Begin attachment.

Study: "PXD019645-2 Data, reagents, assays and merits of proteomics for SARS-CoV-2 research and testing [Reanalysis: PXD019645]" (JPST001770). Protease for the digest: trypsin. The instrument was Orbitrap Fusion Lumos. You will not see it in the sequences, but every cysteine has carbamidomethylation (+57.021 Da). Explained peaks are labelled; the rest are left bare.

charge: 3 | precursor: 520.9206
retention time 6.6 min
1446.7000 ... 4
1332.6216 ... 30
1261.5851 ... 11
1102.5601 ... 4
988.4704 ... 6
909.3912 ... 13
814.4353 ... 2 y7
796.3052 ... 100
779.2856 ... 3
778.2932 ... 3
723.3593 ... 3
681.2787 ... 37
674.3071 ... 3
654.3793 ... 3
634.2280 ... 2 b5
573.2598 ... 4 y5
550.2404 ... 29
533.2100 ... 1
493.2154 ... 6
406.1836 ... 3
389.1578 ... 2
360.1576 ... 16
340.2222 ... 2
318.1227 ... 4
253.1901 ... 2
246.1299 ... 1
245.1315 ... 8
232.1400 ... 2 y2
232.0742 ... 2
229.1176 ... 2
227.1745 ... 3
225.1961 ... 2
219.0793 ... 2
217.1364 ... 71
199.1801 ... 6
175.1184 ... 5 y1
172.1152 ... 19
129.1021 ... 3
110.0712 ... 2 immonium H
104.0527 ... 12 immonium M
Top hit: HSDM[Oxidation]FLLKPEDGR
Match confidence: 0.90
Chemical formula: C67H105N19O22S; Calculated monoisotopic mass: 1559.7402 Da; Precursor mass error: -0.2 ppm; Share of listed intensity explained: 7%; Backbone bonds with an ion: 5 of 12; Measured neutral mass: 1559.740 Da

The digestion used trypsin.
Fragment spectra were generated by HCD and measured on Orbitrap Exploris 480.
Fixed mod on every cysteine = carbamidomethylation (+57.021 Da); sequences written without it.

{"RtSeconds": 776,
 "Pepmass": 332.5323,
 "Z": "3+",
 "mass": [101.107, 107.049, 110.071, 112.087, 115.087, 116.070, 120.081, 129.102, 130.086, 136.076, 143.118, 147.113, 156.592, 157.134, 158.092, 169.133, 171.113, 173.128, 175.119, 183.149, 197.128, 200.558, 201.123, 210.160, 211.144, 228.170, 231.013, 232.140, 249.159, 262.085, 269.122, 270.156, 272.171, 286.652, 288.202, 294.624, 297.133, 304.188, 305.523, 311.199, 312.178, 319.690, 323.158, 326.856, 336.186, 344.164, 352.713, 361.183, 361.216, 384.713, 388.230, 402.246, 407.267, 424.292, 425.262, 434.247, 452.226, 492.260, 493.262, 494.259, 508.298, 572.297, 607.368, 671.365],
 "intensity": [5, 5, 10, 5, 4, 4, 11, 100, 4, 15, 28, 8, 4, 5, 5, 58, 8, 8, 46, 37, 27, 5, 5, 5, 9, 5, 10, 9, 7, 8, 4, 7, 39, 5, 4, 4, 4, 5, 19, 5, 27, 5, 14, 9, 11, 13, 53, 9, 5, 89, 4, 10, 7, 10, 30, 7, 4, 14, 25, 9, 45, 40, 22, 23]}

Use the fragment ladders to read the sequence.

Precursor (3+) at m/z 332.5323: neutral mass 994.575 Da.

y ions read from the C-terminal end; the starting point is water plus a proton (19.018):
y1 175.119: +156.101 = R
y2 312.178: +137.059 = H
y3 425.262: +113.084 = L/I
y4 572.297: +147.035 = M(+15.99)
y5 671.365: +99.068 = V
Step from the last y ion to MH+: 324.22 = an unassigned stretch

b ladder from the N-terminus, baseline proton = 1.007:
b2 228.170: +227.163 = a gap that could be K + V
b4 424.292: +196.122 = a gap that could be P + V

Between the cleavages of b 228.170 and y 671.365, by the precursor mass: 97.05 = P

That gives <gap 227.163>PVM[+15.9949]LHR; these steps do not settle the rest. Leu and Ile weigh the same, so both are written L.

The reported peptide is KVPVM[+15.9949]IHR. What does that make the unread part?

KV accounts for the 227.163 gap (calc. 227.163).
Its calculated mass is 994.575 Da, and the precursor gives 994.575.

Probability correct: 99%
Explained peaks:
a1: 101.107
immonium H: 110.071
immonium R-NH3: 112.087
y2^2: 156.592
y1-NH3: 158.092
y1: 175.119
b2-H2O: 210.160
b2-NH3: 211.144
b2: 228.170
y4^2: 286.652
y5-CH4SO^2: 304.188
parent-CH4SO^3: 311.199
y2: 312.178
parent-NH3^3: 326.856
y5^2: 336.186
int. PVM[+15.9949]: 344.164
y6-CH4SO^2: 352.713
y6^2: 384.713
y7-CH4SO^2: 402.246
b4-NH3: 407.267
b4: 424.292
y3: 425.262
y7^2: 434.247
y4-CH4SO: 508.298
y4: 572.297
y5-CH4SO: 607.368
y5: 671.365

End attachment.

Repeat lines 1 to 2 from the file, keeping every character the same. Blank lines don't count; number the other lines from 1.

Study: "PXD019645-2 Data, reagents, assays and merits of proteomics for SARS-CoV-2 research and testing [Reanalysis: PXD019645]" (JPST001770). Protease for the digest: trypsin. The instrument was Orbitrap Fusion Lumos. You will not see it in the sequences, but every cysteine has carbamidomethylation (+57.021 Da). Explained peaks are labelled; the rest are left bare.

charge: 3 | precursor: 520.9206